Wednesday, July 20, 2005

A Small Victory

The air was thick with bogans as our heroes, Jon and Tim, boarded the 5:37 p.m. express to the city. With freshly oiled biceps glistening, they overpowered a gaggle of elderly ladies to take possession of a seat, whereupon they placed their god-like buttocks.

"Ours is a noble venture," said Jon, eyeing his fellow passengers haughtily.

"Immortality," said Tim. "Take it - it's yours!"

"Thanks, but I already bought some at the Churro Hut." Jon eyed his fellow passengers with still greater haught before continuing. "Superficially, we are merely going out to hear a talk by the writer Neil Gaiman. However, in the context of the War on Terror, our actions are truly courageous. At any moment we could perish in a terrorist attack."

"They hate our freedom."

"Yes, and there is no level to which they will not sink. Their morality originates in the Marianas Trench, amongst eyeless fiends with light bulbs protruding from their piscine bodies."

Soon, the lights of the city appeared, and "Welcome to the Jungle" burst spontaneously from the train's P.A. system. Once alighted, our heroes thrust forth their crotches, and walked with the poise of Apollo through streets lined with cowering wretches.

"Terrorists hate freedom," said Jon, "and capitalism is the embodiment of freedom and Hungry Jacks is the embodiment of capitalism. I say we go hence and partake of some freedom fries."

"I agree. Oops, watch out for that puddle of freedom vomit."

From the upper floor of the Swanston st. Hungry Jacks a majestic vista was revealed to Jon and Tim. The latter gestured towards the nearby State Library.

"Those who deny the reality of human progress need only take in this view to have their beliefs crumble like so much chocolate-covered honeycomb."

"Yes," said Jon, throwing a pickle at the menial scrubbing something red and sticky off the floor. "Compare the overblown triumphalism of that neo-classical pile with the utilitarian wipe-down-ableness of this family restaurant."

"We've come a long way, baby."

"The future is now!"

Full of greasy good cheer, our heroes proceeded to the Village Roadshow Theatrette, where they joined several hundred nerds to hear Neil Gaiman's talk. Afterwards, Jon was quick to pick up on the political symbolism of the event.

"Terrorists hate freedom," he said. "By attending tonight, we have shown we will not be intimidated - not by terrorists, nor by nerds! We shall prevail!"

"You know what else terrorists hate?"

"Beer?"

"Indeed. Let us partake of some freedom beer!"

The adventures which followed need only be hinted at here. Jon and Tim were equal to the challenge set by the terrorists. With steely resolve they did battle with large quanitites of beer, emerging victorious some hours later. Any terrorists who happened to be watching would have trembled to see these two mighty warriors crossing Swanston st. with the sort of abandon that only comes from being truly drunk. And free.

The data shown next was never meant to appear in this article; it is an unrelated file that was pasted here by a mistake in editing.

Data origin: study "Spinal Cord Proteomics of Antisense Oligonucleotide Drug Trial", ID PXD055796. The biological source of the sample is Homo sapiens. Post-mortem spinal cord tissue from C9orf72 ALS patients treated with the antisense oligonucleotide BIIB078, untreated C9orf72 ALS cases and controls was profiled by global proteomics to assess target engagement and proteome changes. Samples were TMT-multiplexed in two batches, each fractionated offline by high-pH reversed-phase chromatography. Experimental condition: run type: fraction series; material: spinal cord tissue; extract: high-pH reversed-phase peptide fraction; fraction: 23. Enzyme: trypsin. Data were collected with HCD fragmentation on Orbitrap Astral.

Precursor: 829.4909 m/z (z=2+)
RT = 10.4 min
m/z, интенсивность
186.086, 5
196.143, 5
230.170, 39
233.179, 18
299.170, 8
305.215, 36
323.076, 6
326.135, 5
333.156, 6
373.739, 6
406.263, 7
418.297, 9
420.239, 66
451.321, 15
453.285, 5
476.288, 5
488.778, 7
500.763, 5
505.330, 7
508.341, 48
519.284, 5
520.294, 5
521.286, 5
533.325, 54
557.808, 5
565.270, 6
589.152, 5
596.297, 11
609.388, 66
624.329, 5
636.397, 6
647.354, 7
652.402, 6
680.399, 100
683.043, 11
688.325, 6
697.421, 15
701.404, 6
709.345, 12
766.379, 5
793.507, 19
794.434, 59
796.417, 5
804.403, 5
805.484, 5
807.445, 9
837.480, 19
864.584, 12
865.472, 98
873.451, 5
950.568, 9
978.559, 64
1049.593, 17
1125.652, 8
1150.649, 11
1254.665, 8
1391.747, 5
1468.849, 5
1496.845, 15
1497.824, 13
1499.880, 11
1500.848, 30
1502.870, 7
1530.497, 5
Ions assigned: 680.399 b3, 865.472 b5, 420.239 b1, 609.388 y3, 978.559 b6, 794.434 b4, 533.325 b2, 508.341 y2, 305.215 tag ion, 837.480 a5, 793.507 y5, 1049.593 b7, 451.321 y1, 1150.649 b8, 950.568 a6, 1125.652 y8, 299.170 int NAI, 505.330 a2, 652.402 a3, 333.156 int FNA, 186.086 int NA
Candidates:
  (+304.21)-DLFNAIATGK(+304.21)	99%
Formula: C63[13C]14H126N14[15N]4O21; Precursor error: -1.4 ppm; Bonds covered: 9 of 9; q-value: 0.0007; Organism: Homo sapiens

As they walked, Jon spoke of battles past and future, while Tim sang selections from Ol' Dirty Bastard.

"This will not be the last time we are called upon to make sacrifices for the greater good," said Jon. "We must be prepared to fight for freedom at a moment's notice."

"Hey, Dirty," said Tim. "Baby I got ya money, don't ya worry..."

Despite the inherent danger, our heroes boarded a tram bound for the green hills of Box Hill. Various suspicious characters immediately disembarked, fearing retribution should their insidious intentions come to Jon and Tim's notice. One, however, remained.

"That man across from us has the pallid countenence of the fanatical jihadist," said Tim.

"How clever, disguising himself as a heroin addict," said Jon. However, the hour grew late, and the young men grew weary, so righteous action was postponed.

"We shall allow you to live this night," said Jon to the man, who pretended to be asleep. "But rest assured, we will return to slay you, for you are an enemy of the freedom we are sworn to protect."

"Know this, foul beast," said Tim, shaking his fist in the terrorist's face. "You shall perish by my hand!"

"Gurfrlargh," said the potential suicide bomber.

Once Box Hill had been reached, our heroes stopped only to urinate in a public place before going their separate ways. Tim developed a heroic case of the hiccups, staggering home through the chilly streets, proud of the small victory that he and Jon had achieved that night. Soon he was home, stretched out upon the conjugal bed, visions of glory dancing in his mind. And darkness veiled his eyes.

6 comments:

Adam said...

So, how was Gaiman? What did he say? I would have gone, but I was defending capitalism in my own way by applying for a home loan. No joke.

Tim said...

Gaiman was quite interesting. A very charming man. He ran through the usual spiel, read from his new novel, answered some questions. Apparently Mirrormask - the movie he's been working on recently - has found an Australian distributor, so that'll be something to look out for.

Rex said...

Its stories like this that bring a lump to my throat. I'm really proud of you guys.

Guy said...

Great stuff. And may I add that this comment is also an embodiment of freedom!

MrLefty said...

I certainly felt my bosom swell with patriotic pride reading it.

(And then I realised that it was my sedentary lifestyle that was causing it to swell, and felt sad and ashamed.)

Anonymous said...

Do you lift a line of Kavanagh's to sound clever?